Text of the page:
FAA News & Update
News & Update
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Map of Hurricane Harvey https://twitter.com/FAANews/status/901189874237288448Twitter Social Media Button https://twitter.com/FAANews/status/901189874237288448Facebook Social Media Button https://www.facebook.com/FAA/posts/1633654376676178 The FAA Prepares for Hurricane Harvey
*August 25 - *
*Air Traffic Control*
The Federal Aviation Administration http://www.faa.gov/ closely monitors forecasted hurricanes and severe weather events and prepares FAA facilities and equipment to withstand storm damage. We prepare and protect air traffic control facilities along the projected storm path so we can quickly resume operations after the hurricane passes. Enabling flights to resume quickly is critical to support disaster relief efforts.
FAA control towers in hurricane-prone areas are designed and built to sustain hurricane force winds. Each control tower has a maximum wind sustainability. When the winds approach that level, controllers evacuate the tower cabs. They may remain in the building on duty in a secure lower level, and are ready to go back to work as soon as the storm passes.
We also protect communications equipment and navigational aids to the greatest extent possible. As the storm approaches, we disable airport surveillance radar antennas to allow them to spin freely, minimizing potential wind damage. This limits damage to the antenna motors and allows radar coverage to resume quickly after the storm passes.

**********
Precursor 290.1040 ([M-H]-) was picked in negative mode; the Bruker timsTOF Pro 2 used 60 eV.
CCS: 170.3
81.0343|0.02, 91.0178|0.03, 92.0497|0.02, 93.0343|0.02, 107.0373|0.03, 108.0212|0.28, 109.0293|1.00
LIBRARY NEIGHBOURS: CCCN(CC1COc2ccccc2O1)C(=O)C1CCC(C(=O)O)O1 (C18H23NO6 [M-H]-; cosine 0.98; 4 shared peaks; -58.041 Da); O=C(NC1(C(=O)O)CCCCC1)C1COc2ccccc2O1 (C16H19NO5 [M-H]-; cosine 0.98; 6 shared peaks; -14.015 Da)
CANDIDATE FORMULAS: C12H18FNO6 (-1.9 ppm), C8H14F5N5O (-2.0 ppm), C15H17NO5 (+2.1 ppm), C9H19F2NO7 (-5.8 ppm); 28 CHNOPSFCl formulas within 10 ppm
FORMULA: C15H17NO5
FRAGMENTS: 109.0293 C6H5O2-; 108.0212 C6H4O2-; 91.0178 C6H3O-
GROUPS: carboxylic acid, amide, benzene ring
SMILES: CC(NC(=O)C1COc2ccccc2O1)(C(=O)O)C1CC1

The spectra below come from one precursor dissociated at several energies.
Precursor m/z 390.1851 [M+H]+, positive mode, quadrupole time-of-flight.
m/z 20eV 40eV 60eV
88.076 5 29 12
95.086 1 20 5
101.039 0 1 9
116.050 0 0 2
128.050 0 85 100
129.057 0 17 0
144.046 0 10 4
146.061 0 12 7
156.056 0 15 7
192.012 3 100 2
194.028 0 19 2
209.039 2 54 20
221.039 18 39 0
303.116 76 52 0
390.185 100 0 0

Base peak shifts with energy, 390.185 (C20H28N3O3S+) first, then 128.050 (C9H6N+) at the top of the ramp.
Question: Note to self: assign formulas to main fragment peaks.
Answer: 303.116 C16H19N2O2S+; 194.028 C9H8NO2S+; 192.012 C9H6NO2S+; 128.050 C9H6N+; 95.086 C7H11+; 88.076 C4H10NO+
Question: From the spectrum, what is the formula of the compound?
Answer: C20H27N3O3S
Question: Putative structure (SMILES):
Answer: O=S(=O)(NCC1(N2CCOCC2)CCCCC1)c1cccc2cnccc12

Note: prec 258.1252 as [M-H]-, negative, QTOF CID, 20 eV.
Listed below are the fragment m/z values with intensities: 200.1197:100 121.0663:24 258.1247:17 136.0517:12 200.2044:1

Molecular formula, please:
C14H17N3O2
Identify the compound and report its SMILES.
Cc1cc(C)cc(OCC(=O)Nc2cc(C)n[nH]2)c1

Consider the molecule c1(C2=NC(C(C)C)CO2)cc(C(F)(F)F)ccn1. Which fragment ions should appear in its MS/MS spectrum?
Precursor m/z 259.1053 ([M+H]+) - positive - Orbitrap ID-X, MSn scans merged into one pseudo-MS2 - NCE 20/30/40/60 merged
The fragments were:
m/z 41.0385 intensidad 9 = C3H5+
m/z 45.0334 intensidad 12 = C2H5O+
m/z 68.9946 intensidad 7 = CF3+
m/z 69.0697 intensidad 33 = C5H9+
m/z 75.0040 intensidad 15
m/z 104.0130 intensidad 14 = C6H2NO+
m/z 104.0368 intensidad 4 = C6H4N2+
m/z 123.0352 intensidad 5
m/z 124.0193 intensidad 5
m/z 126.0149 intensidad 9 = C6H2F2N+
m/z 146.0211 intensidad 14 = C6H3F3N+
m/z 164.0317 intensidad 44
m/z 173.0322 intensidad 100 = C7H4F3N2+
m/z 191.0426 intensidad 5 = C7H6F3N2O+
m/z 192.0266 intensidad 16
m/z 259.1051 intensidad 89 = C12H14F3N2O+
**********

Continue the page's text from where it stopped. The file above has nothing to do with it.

*Commercial Travelers http://www.fly.faa.gov/flyfaa/usmap.jsp *Because of Hurricane Harvey, http://www.nhc.noaa.gov/gtwo.php?basin=atlc&fdays=2 airlines are likely to cancel many flights in the direct path of the storm and the surrounding area. Flights that are not cancelled may be delayed. Please continue to check the status of your flight with your airline. You can also check the status of some major airports in the storm path by visiting Fly.FAA.gov http://www.fly.faa.gov/, which is updated regularly.
*Drone Users https://www.faa.gov/uas/ *The FAA warns unauthorized drone operators that they may be subject to significant fines if they interfere with emergency response operations. Flying a drone without authorization in or near the disaster area may violate federal, state, or local laws and ordinances, even if a Temporary Flight Restriction https://www.faa.gov/uas/where_to_fly/airspace_restrictions/ (TFR) is not in place.Allow first responders to save lives and property without interference.
*General Aviation Pilots https://www.faa.gov/news/fact_sheets/news_story.cfm?newsId=21274 *Standard check lists are even more important in and around severe weather. Be aware of weather conditions throughout the entire route of your planned flight. A pilots failure to recognize deteriorating weather conditions continues to cause or contribute to accidents.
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